Network Design

Networks, subnets, port, and corresponding access rules and rights are already complex and get more complex, the more servers and services are added. Virtual Private Network add another layer on top of all that and changes all all these already hard to grasp parts. Therefore a clear design concept is needed for reference as we go one.


All IP addresses in this document have been reserved for documentation and testing in RFC 5737 and RFC 4849 or for use in private networks according to RFC 1918. They will not work in the real world.


Make a list of all providers (hosting companies, co-location data-centers, friends, family members, employers or other companies who agreed to host a device on there premises for you). Decide on a abbreviation for each to use throughout the design.

You can find out the provider by using the whois command of any public IP address:

$ whois

Or for a host name:

$ whois $(dig +short

Some examples:

Provider Short Name
Hetzner Online AG heztner
OVH ovh
Digital Ocean do
Linode linode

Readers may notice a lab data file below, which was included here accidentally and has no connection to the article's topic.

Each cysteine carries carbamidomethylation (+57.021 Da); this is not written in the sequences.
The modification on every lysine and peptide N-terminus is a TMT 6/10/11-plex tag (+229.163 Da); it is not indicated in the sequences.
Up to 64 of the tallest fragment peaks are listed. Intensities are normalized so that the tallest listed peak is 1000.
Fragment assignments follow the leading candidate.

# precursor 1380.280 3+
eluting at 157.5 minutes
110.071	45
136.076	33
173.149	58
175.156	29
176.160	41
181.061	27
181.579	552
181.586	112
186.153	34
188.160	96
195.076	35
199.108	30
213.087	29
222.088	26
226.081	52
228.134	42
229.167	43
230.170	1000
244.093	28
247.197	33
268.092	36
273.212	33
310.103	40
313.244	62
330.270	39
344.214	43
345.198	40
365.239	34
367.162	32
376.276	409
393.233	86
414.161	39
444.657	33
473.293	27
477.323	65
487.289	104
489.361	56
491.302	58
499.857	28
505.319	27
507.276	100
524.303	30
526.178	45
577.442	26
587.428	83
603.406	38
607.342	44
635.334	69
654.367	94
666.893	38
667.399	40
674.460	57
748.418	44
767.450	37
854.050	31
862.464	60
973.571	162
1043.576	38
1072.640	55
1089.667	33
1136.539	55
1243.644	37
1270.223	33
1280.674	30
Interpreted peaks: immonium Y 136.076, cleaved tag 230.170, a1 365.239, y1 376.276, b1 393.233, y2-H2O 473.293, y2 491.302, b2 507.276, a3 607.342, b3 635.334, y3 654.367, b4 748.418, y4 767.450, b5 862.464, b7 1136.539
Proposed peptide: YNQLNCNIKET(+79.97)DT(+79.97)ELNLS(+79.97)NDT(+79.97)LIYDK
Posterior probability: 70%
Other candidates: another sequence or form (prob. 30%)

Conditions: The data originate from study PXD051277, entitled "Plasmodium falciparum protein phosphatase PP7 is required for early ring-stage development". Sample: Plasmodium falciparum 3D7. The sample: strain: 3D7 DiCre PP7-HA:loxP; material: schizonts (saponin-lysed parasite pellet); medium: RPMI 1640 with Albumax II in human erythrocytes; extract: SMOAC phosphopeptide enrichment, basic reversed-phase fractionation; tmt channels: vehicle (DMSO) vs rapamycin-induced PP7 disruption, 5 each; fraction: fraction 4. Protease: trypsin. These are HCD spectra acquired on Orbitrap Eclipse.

Rackspace rack
Your Home home
Your Office office
Mothers House mama


Make a list of all geographical or physical remote locations that have one or more servers running. Most providers have their own naming.

Some examples:

Location Short Name
San Francisco SFO
New York City NYC
Toronto TOR
Berlin BER
London LON
Amsterdam AMS
Frankfurt FRA
Singapore SGP
Bangalore BLR

Public IPs and Subnets

You get these normally from your provider and they are location based. Nowadays you should get an IPv6 as well or change your provider otherwise.

In the best case you get a subnet, maybe you get additional IPs for a price.

List the subnet with their net-mask, which tells you the size and number of IPs. A single IPv4 host has a net-mask of /32. A single IPv6 address has a net-mask of /128